23rd May, 2008
This week, I have been seeking a crucial screw in the grass.
Welcome to Hedgewizard's Hollow! This week, I have been seeking a crucial screw in the grass. I should explain... It was Number Two Son's fifth birthday recently, and a few days ago a hot and extremely disgruntled courier staggered down to the Hollow carrying two very cardboard boxes. These proved to contain a trampoline, a very generous grandparental gift, and after hiding them under a sock* for a few days Number One Son and myself dragged them out to the garden for assembly.
The actual trampoline was extremely easy to put together and an impressively simple piece of engineering, but the instructions were written in a manner that somehow conveyed the sense of a foreign language, even though they were in English; "locate into the slot the safety tab here as indicated" being a nice example. We were able to work things out, but as we slapped together the safety netting, cushioned edge, padded uprights and apparently mandatory safety notice,** N1S could see the emergence of a pattern.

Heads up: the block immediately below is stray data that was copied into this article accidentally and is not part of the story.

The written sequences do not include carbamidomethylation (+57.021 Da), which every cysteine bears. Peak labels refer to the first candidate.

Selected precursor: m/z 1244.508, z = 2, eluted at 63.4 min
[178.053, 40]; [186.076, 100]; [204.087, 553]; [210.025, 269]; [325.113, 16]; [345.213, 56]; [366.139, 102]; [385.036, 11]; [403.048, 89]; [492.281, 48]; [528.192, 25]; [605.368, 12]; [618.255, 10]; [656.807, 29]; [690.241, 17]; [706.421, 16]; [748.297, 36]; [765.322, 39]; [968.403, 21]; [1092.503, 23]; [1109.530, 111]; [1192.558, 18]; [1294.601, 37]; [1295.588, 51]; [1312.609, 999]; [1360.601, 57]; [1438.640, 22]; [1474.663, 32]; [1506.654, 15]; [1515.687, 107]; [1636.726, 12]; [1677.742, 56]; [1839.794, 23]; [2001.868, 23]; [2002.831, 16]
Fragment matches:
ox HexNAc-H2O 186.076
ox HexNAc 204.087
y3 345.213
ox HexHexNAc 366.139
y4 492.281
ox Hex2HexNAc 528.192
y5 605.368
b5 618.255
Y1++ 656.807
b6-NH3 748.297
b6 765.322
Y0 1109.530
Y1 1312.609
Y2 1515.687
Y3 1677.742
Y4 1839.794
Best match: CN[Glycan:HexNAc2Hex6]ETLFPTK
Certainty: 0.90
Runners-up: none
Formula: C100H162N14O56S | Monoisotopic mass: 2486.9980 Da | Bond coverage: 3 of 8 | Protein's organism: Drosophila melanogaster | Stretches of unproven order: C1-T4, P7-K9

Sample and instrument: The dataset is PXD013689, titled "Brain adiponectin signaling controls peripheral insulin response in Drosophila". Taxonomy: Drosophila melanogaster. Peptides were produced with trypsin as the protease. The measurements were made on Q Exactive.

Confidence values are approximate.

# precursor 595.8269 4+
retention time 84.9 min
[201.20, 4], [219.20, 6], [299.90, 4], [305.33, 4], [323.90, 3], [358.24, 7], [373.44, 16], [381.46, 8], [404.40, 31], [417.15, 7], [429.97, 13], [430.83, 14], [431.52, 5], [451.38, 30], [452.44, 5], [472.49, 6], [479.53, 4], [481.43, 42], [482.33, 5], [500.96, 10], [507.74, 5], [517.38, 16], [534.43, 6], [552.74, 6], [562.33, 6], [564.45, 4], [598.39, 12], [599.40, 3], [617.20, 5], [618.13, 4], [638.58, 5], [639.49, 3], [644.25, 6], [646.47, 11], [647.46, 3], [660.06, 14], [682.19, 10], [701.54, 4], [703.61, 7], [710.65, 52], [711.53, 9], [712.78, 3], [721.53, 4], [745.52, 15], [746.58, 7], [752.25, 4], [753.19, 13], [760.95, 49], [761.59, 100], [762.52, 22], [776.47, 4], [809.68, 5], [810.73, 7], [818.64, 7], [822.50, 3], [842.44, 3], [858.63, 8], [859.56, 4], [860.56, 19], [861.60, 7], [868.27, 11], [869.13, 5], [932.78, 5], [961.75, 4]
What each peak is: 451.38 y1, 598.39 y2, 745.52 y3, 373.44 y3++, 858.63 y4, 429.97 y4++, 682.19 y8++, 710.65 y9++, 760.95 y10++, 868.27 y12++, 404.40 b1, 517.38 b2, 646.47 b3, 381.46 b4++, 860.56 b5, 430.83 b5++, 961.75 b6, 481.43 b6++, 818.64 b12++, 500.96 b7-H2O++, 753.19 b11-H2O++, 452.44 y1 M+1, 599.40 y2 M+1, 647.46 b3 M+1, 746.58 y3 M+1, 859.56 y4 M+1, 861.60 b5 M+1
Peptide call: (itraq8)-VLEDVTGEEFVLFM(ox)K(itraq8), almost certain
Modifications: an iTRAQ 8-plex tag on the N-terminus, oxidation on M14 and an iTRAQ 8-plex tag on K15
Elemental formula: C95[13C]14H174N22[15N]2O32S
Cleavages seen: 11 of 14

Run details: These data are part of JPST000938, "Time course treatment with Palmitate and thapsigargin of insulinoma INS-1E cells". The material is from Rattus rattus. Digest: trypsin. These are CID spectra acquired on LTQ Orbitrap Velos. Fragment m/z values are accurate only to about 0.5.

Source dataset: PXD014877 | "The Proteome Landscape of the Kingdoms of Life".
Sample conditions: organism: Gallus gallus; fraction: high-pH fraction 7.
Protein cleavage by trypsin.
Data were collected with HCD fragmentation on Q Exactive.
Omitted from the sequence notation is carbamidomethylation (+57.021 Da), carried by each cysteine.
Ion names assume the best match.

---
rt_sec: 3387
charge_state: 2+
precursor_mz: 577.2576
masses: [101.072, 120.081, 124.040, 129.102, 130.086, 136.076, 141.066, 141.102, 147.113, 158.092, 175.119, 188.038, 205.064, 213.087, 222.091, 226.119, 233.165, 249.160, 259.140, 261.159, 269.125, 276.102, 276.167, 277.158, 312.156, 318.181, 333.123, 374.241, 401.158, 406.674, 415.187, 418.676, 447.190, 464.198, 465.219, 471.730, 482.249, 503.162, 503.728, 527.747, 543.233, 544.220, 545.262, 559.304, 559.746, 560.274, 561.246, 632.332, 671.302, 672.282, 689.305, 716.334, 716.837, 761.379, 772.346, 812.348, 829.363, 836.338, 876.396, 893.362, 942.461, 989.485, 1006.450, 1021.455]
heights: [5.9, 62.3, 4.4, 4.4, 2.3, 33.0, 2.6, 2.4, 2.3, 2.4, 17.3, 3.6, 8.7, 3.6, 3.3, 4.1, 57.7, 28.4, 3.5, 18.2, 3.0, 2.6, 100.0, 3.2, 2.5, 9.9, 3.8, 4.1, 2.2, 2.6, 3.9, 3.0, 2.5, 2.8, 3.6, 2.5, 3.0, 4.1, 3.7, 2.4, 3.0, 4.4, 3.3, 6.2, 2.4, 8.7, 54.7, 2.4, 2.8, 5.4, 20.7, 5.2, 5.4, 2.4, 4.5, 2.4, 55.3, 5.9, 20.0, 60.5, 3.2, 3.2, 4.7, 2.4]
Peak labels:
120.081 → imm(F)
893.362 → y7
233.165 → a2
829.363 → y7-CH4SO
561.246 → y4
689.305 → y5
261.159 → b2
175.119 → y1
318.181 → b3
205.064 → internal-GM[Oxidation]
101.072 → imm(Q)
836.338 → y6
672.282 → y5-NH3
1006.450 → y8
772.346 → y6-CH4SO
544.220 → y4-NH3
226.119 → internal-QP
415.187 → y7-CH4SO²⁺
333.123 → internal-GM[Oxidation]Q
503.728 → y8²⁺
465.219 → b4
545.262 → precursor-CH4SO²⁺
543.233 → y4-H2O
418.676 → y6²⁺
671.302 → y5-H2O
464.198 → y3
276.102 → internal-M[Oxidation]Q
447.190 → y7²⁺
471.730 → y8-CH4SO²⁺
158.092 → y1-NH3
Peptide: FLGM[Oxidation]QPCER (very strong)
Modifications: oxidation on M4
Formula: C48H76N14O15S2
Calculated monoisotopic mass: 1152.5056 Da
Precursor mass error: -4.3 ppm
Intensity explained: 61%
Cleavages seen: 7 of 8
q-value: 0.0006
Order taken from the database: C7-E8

"What safety precautions did trampolines have when you were a kid, Dad?" he asked. I thought for a minute. "There was a little bag attached to the frame," I said at last, "to put your teeth in during the journey to hospital." I remember the only privately-owned trampoline in 1970s South Belfast with some fondness and more than a little fear. It was on the far side of the Sloanes' garage, invisible from the house and therefore, in the minds of children everywhere, practically municipal property. However, so hazardous was this device that using it unaided was widely regarded as suicidal; you took a mate with you to watch you bounce, and holler if you started drifting away from the middle.
I was never injured on the Sloane's trampoline myself, but I did see an older boy making a mess of his dismount and falling through the mat with one leg on either side of one of the massive springs. He bounced once, a hard little bounce that spoke of boundless pain and surprise, and then toppled motionless to the waiting earth with a horrible breathy squeak. The tale spread through the neighbourhood like wildfire and it was more effective than any laminated safety sign, I can tell you; we could not have been more careful of the spring-loaded beast if it had been surrounded by skulls on sticks, or festooned with the testicles of the unwary.